Thanks for checking out my video. A question I get asked from time to time. I get asked about fermented and cultured foods. Patients often ask me is Kefir any good for thrush? Is it any good for a yeast infection? Will it be beneficial for me? How do I take it? How do I make it? What does it taste like?
I’m going to do over time a series of different videos on Kefir and explain a little bit more about it, but Kefir is quite an interesting substance. The name Kefir really originates from the Caucasus region in Russia from the 1880s. Like Bulgaria, the Russians and the Ukrainian people have long known about cultured milk. Now how this came about really a long time ago is milk would have been kept in skin bags and, of course, it soured over time. And then people started to realize that it didn’t taste that bad. And it, in fact, improved things like gas, bloating were improved by having this substance.
Back in the 1880s, they had no idea about bacteria. They didn’t know about lactobacillus, acidophilus or bifidobacterium, propanol bacteria, they had no idea, but they knew that this sour stuff stopped gas and bloating. This is called empirical observation. Empirical observation is very important and we know that people have had sour products going back hundreds of years.
Why I like Kefir. Not because I’m Dutch and I like saving money like some people think. I like Kefir because you can use it again and again and again. The grains basically keep growing, so once you’ve made this culture, you use some grains. It’s basically a lump of it. It looks like a cauliflower lump when you look at the grains. It’s basically lipids. It’s like fats and proteins and carbohydrates with different beneficial bacteria mixed in there. When kept at room temperature in a medium which contains enough lactose like a milk sugar in there or kind of sugar, it will feed on the sugar and create lactic acid. Kefir is about 25 percent lactic acid. And lactic acid is extremely good stuff for the colon to develop and to build beneficial bacteria on.
When you have Kefir in your diet, make darn sure that you eat also food for the Kefir’s bacteria. With lactic acid is going to help produce the bacteria, but they’ve got something to grow on. And this means eating the right kind of fibers in your diet. There’s no point in having a piece of pizza and a glass of beer and then having a glass of Kefir thinking you’re going to do yourself good. You’re wasting your time. If you’re going to have Kefir in your diet regularly, make sure you eat good vegetables. Plenty of good vegetables containing fiber, green vegetables, lots of green vegetables. It’s going to really help you a lot. And there are other kinds of soluble fibers you can have, too, in your diet. Go and check out my article about soluble fibers, insoluble fibers, on yeastinfection.org.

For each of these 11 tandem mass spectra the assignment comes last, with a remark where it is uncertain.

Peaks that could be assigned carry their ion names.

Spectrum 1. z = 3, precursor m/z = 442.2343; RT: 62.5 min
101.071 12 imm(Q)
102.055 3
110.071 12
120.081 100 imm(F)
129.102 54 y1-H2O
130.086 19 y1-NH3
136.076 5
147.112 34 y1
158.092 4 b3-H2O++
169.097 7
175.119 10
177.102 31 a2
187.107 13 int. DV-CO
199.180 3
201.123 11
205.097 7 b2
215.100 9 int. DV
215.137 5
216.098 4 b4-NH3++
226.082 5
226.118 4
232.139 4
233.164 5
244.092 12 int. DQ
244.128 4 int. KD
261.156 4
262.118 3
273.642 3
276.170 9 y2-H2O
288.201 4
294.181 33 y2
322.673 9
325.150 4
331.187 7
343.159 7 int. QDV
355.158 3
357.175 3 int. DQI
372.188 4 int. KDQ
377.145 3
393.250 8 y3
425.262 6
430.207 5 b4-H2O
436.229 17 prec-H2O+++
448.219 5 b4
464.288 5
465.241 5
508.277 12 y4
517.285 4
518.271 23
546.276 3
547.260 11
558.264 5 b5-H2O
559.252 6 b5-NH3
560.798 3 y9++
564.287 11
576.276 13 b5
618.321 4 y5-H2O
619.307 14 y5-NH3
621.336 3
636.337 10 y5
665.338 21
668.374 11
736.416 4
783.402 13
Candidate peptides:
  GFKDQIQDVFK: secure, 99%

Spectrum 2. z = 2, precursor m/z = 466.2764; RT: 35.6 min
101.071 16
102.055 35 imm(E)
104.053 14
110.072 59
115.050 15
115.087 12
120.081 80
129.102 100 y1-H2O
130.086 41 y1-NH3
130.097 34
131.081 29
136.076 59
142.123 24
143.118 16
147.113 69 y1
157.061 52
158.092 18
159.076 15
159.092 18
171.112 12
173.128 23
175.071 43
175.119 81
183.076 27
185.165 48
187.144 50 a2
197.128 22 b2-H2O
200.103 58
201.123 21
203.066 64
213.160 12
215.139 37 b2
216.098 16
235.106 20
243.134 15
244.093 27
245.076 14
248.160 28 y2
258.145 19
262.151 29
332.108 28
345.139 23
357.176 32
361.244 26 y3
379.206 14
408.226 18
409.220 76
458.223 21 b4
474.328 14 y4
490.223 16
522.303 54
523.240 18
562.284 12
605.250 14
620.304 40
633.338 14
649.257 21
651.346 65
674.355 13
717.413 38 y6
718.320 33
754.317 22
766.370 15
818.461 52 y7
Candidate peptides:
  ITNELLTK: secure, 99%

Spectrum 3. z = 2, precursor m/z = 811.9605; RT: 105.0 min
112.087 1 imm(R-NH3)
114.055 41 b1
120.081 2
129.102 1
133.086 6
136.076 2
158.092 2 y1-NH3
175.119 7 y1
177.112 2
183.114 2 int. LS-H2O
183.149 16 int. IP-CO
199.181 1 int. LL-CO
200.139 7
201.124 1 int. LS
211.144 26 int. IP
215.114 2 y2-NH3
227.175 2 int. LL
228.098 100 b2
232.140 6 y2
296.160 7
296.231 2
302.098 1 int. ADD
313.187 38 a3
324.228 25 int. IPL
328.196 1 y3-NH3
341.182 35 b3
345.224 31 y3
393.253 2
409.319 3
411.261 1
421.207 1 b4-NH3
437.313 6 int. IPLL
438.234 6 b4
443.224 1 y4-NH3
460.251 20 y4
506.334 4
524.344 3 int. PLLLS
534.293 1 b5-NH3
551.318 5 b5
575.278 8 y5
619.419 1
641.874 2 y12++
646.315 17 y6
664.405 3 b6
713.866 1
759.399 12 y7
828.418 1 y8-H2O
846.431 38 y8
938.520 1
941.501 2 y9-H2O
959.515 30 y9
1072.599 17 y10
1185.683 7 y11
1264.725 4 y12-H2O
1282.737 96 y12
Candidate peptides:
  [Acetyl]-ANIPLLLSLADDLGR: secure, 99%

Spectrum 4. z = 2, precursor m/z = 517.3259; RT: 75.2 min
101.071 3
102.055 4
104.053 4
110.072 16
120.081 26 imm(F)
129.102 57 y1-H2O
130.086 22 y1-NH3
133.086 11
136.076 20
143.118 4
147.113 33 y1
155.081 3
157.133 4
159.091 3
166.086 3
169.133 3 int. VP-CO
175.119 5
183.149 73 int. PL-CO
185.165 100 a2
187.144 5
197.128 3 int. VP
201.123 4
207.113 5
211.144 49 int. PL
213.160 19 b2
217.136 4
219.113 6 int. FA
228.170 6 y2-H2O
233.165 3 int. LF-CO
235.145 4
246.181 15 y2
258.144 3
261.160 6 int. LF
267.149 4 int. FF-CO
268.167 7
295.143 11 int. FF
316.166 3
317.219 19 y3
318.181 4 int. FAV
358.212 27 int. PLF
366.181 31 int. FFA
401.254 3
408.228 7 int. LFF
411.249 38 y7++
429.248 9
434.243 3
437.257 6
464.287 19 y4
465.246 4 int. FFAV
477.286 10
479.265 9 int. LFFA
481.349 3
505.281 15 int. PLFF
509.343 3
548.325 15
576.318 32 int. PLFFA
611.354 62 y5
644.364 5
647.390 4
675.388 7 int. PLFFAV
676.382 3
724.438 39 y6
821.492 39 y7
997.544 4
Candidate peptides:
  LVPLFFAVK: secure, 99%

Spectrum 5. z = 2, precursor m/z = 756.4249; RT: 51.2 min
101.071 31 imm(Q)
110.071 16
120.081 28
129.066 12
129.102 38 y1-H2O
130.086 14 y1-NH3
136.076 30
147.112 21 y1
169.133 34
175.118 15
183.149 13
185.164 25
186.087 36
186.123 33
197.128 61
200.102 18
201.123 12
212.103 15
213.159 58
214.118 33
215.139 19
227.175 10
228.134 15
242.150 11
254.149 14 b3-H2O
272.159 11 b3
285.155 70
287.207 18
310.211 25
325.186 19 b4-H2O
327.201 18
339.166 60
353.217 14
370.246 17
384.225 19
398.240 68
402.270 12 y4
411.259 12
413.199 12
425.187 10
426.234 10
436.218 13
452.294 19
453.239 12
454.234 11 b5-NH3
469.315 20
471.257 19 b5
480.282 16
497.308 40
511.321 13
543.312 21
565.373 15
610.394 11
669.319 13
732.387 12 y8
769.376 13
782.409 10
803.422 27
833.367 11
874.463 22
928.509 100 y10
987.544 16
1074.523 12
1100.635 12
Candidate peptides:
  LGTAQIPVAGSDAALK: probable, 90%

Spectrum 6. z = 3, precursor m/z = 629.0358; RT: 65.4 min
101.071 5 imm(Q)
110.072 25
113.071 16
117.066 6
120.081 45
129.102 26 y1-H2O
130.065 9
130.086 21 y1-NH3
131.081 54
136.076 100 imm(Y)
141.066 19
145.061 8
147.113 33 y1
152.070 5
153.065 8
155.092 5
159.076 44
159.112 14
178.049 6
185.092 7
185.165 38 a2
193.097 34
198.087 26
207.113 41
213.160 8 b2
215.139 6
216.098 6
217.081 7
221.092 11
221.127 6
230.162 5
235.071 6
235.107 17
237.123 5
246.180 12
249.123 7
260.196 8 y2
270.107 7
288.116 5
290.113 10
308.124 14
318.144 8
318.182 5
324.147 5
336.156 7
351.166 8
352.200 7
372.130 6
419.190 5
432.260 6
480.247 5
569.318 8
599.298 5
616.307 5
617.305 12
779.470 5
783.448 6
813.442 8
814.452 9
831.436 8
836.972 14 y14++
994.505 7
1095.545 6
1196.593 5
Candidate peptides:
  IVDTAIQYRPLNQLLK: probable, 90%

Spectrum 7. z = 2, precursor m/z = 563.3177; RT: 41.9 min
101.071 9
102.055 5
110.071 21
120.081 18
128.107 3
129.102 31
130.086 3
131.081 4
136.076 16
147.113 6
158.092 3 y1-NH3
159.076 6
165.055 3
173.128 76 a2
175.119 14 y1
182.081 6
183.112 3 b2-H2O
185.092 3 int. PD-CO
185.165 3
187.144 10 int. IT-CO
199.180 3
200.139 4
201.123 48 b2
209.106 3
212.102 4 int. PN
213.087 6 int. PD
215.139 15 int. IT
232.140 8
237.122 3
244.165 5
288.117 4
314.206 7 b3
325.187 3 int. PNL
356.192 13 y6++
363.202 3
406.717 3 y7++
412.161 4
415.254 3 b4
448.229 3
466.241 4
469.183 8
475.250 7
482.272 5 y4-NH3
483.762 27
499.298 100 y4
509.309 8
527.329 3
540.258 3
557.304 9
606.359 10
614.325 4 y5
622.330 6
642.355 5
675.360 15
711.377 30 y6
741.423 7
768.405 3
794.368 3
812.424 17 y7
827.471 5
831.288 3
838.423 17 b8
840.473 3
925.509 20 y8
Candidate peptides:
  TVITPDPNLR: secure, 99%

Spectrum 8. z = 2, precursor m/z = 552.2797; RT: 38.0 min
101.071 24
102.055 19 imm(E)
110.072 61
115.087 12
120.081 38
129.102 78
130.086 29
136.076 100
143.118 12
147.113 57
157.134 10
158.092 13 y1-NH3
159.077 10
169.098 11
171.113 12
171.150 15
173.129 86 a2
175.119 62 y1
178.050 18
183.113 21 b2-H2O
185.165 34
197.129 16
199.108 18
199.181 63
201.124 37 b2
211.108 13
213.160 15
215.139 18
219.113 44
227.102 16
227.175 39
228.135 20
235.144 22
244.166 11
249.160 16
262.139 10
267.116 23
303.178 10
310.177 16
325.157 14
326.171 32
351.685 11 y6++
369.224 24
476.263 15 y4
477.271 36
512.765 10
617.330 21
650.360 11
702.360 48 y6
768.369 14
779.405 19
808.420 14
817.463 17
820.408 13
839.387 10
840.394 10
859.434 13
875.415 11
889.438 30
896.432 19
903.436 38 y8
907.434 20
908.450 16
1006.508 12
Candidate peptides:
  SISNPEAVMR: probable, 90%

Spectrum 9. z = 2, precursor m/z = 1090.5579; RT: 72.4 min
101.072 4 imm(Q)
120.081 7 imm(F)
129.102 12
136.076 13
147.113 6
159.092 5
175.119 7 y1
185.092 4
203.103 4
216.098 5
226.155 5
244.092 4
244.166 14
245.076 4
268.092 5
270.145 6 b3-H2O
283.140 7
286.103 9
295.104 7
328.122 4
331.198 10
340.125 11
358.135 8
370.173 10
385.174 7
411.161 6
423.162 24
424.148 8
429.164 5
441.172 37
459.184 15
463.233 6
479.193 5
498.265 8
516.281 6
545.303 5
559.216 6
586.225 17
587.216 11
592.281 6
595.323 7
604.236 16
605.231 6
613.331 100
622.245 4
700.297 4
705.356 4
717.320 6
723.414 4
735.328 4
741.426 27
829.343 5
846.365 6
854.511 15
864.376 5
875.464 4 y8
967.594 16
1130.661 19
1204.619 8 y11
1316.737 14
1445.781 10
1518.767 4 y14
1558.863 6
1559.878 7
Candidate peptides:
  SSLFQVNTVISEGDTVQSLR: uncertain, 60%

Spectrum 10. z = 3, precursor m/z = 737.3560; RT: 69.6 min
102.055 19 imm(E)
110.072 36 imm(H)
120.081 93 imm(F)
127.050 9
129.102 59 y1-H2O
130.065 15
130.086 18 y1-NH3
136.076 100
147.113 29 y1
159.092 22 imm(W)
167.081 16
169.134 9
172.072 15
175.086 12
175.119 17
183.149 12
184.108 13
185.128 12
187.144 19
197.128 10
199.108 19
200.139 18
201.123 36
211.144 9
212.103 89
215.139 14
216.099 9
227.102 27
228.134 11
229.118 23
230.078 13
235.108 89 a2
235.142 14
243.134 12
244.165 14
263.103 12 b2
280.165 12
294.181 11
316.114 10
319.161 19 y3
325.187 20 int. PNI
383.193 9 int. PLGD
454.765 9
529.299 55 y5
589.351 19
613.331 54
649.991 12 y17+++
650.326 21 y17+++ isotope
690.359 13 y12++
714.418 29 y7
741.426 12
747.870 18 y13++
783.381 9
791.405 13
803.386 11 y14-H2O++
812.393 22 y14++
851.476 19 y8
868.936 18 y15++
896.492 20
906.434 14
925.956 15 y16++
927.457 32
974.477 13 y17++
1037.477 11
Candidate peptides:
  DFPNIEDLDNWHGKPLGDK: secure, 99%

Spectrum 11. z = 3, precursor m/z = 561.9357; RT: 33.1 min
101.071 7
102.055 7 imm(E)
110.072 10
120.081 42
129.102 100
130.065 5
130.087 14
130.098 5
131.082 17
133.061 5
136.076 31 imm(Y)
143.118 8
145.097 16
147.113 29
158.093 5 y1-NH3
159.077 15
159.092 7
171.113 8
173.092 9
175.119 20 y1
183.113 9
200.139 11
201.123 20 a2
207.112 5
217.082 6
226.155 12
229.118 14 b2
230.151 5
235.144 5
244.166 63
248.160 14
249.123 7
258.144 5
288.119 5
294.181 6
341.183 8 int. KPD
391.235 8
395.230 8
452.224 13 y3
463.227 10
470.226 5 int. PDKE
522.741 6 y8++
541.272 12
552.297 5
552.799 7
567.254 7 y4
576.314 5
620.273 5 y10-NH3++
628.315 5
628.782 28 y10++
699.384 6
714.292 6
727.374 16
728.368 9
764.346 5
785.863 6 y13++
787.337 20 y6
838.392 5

When you do Kefir, you start slow. Don’t start with a pint a day like 600 mils. You’re going to get quite sick if you do that. And many patients have contacted me with bloating and diarrhea, vomiting, nausea because they went hard out with these sort of foods. Always start slow. If you came to me and said, “Eric, I haven’t been to the gym before, but tomorrow I’m going to go. I’m going to work out three hours and then the following day, I’m going to work out for three hours and go for a five-mile hike.” I’m going to tell you you’re crazy. Because you’re going to hurt like hell. You wouldn’t do that because you know you’re going to hurt. But the thing with Kefir, people often will go out and make Kefir and start drinking three or four glasses a day and then complain to me they’re getting sick.
Remember, you’re changing your interior environment substantially and that could really upset the beneficial balance and the unbeneficial balance of bacteria and make you feel quite spaced out and sick. Many people think they get die off when they take these foods, but they don’t. What they’re doing is they’re creating a really big struggle between the good and the bad in their digestive system by starting out too hard out. Start out with a small amount. And I’m talking maybe a tablespoon, if that, per day. Maybe for the first week if you’ve got a bad yeast infection and gradually build up; 250 mils or a cup is not out of the question. It’s quite good to have.
Kefir is exceptionally good for thrush. It’s also really good for women who are breastfeeding because I know that it works well for infant’s oral thrush. I know that it works also for jock itch, vaginal thrush, toenail fungus, intestinal systemic yeast, and any kind of yeast infection. Use Kefir. Also what you can do is soak a cotton bud in it, squeeze it out and dab it around the jock itch areas or around the vulva if you have irritation there. It works quite well.
And I know some patients who actually soak their feet in a Kefir solution and swear that it works fantastically.
Do use Kefir. It’s a premium, premium food to take into your diet if you’ve got a yeast infection. You can’t go wrong. Thanks for your question.